• Solutions to the challenges with distance between Avera's Sioux Falls headquarters and their rural clinics continue to be addressed.
  • Electronic health records have been a leading cause of early retirement and physician burnout among Avera physicians in the past. Re-evaluation and modification of this and other pressure point occurs driven by results of routine surveys.


  1. Gather a physician focus group to brainstorm about issues and solutions for burnout.
  2. Survey facility physicians to uncover the practice pressure areas in order to tailor solutions to these needs.
  3. Create an implementation timeline with delegated tasks and a clear deadline.
  4. Acknowledge that teamwork is essential. Avoid attempting to solve too many issues too quickly. Start small and build on what has already proven successful.
  5. Leadership at the top of the organization is essential. Designate an administrative champion for ongoing support of program and budget.

Contact Information

Megan Bartel, LSW, Avera LIGHT Program Director
Avera Medical Group
Avera Health Light Provider Wellness Program

Behavioral health
Health screening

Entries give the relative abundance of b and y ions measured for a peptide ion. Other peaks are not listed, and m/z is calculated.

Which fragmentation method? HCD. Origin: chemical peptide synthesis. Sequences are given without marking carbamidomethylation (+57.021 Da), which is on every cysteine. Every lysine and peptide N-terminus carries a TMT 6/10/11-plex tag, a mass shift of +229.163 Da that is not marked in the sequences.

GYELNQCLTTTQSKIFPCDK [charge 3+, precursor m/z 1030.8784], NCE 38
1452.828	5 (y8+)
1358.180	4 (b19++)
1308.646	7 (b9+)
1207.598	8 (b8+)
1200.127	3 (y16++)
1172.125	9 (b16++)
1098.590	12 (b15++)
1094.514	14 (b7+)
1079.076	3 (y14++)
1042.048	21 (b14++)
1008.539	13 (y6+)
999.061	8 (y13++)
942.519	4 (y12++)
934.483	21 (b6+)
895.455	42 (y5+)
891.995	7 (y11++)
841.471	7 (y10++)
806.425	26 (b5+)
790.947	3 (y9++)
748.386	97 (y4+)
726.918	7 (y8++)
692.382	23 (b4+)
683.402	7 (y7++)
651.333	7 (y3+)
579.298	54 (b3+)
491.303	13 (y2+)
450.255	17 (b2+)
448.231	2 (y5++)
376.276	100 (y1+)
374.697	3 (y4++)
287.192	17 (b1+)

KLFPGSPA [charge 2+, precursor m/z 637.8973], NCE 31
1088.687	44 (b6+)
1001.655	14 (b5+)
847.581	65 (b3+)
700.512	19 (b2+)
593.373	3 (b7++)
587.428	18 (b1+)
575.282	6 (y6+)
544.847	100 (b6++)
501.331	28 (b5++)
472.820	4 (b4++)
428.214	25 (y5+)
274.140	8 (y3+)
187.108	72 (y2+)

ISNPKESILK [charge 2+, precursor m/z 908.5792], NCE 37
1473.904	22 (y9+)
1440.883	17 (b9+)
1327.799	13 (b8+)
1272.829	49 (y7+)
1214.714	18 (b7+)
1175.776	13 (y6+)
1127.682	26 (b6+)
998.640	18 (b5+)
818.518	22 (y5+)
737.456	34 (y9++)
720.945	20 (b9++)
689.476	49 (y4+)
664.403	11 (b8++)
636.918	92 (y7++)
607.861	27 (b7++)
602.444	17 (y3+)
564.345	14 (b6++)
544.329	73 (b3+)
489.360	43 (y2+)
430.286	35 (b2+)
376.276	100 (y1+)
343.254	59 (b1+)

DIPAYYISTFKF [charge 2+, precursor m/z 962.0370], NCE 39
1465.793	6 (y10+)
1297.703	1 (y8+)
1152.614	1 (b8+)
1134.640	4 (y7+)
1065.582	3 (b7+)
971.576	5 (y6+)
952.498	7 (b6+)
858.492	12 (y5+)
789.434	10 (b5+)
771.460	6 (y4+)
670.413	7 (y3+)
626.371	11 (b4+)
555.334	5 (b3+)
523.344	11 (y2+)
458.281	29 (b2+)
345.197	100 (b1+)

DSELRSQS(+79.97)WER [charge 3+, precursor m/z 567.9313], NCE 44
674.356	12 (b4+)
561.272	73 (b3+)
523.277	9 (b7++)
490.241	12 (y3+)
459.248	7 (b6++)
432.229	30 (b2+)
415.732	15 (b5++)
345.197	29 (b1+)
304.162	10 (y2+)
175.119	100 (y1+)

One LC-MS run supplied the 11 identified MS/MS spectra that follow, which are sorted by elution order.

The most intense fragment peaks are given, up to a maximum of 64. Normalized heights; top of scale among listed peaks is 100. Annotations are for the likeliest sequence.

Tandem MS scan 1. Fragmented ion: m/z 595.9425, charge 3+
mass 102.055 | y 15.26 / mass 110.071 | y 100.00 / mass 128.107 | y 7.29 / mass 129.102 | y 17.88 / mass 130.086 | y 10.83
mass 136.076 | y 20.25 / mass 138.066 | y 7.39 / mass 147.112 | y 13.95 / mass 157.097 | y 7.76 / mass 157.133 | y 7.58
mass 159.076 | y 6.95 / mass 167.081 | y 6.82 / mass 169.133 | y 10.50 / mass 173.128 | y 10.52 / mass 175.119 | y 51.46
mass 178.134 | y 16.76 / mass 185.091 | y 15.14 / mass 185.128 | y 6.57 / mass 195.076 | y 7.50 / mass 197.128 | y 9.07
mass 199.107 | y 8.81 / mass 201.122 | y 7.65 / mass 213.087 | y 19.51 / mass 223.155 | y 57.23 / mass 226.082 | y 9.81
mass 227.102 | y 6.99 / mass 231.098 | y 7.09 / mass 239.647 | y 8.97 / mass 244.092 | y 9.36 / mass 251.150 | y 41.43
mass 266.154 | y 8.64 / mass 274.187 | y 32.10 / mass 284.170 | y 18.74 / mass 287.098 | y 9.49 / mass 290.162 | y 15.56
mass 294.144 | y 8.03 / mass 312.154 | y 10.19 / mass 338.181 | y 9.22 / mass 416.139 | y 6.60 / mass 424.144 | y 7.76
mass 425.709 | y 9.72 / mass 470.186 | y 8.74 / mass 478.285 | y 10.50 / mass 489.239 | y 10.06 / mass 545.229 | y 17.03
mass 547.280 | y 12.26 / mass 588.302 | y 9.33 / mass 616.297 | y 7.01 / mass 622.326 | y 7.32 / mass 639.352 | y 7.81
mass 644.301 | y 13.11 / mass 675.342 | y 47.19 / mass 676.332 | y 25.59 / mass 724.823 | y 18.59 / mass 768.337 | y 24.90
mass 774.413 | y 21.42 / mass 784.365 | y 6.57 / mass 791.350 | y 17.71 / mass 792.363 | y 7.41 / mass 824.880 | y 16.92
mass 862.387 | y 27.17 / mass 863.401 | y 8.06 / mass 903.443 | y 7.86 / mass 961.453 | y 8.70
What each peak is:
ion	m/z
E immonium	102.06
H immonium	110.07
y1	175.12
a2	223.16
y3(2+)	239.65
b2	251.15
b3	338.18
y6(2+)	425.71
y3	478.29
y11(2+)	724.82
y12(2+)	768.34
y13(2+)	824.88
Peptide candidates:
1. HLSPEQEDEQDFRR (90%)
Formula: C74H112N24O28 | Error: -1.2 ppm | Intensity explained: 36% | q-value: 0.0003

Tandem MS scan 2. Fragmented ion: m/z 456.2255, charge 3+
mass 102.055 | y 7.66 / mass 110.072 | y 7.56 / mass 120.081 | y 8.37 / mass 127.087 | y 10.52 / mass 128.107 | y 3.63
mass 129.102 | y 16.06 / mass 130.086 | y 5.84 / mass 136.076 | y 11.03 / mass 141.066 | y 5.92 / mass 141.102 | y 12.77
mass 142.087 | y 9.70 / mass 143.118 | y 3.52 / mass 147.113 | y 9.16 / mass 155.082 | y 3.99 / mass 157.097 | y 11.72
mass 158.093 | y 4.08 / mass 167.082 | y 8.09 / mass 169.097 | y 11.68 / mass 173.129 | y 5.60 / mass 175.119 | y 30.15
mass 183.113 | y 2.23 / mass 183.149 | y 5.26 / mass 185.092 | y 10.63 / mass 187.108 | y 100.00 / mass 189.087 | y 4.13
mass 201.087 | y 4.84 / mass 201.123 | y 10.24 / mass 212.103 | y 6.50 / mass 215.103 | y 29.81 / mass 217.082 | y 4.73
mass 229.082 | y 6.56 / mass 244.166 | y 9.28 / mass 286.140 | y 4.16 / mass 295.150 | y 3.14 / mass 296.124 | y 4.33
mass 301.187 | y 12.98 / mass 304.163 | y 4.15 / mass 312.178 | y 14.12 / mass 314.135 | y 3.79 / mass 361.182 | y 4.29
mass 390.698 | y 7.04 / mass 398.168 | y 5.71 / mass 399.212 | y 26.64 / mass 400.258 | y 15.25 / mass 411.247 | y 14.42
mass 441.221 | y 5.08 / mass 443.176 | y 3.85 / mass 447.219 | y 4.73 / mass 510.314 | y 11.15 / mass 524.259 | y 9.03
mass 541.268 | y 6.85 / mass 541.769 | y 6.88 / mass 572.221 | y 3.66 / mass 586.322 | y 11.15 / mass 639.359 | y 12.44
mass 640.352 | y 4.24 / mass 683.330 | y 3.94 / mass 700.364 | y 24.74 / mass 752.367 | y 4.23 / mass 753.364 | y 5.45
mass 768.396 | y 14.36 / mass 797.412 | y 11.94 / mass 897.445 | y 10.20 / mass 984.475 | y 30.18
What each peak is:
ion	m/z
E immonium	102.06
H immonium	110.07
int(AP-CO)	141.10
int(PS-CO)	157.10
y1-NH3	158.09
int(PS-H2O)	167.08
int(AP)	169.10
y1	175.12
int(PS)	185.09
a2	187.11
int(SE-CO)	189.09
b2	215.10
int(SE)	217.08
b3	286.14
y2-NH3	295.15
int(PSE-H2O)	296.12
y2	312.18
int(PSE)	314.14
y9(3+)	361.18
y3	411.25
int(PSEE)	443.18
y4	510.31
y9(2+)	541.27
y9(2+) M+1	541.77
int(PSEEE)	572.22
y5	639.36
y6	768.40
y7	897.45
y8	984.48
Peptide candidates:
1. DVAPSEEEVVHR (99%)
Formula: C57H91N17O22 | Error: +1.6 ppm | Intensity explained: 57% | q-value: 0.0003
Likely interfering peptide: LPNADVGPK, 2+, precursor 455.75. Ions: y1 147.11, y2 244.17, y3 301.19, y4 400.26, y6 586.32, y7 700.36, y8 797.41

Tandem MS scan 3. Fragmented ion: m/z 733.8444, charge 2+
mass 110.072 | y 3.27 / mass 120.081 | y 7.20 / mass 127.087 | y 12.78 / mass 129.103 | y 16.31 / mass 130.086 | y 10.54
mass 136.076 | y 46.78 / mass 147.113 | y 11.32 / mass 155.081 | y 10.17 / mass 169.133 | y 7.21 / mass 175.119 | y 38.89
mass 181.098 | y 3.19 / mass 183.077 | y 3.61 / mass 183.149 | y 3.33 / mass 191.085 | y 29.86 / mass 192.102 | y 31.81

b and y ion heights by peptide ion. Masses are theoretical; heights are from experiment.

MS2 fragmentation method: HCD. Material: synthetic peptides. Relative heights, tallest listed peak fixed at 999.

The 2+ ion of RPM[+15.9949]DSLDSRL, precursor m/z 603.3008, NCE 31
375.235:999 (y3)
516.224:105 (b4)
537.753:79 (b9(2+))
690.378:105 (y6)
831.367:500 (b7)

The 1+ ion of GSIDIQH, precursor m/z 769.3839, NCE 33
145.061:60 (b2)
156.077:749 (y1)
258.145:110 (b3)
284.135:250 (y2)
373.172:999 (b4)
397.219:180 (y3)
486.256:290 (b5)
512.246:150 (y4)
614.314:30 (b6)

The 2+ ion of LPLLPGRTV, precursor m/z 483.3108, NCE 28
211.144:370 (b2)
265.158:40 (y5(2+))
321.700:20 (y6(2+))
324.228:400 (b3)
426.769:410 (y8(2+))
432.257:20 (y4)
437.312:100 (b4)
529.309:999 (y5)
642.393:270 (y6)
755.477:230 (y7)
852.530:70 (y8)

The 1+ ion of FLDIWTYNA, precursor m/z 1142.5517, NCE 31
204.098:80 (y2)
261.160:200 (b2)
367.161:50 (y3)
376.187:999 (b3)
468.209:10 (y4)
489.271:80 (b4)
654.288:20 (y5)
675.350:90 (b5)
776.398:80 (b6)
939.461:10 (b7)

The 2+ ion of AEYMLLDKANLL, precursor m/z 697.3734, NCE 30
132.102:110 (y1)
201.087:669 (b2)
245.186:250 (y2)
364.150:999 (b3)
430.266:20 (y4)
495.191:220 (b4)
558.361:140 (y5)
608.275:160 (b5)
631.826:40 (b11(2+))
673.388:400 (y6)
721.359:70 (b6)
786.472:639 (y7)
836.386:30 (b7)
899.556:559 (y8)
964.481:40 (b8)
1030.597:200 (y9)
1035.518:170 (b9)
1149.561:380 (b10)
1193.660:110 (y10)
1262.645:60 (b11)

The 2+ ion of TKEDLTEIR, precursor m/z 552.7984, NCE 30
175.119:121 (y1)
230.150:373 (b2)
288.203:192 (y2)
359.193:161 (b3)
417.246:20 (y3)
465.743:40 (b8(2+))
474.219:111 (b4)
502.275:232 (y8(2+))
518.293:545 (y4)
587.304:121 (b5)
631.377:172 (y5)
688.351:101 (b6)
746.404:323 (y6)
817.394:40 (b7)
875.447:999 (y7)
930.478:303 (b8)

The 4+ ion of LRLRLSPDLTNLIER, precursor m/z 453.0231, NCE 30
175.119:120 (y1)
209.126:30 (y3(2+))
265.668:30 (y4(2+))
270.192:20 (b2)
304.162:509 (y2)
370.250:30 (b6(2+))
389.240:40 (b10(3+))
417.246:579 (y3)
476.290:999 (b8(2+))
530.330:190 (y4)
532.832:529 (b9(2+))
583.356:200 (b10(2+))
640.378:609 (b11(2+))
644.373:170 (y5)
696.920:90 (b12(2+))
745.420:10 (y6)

Nurse practitioners and other advanced practice registered nurses
Physician assistants
Recruitment and retention of health professionals

States served
Iowa, Minnesota, Nebraska, North Dakota, South Dakota

Date added
January 4, 2016

Date updated or reviewed
March 26, 2021

Suggested citation: Rural Health Information Hub, 2021. Avera LIGHT [online]. Rural Health Information Hub. Available at: [Accessed 25 May 2024]

Please contact the models and innovations contact directly for the most complete and current information about this program. Summaries of models and innovations are provided by RHIhub for your convenience. The programs described are not endorsed by RHIhub or by the Federal Office of Rural Health Policy. Each rural community should consider whether a particular project or approach is a good match for their community’s needs and capacity. While it is sometimes possible to adapt program components to match your resources, keep in mind that changes to the program design may impact results.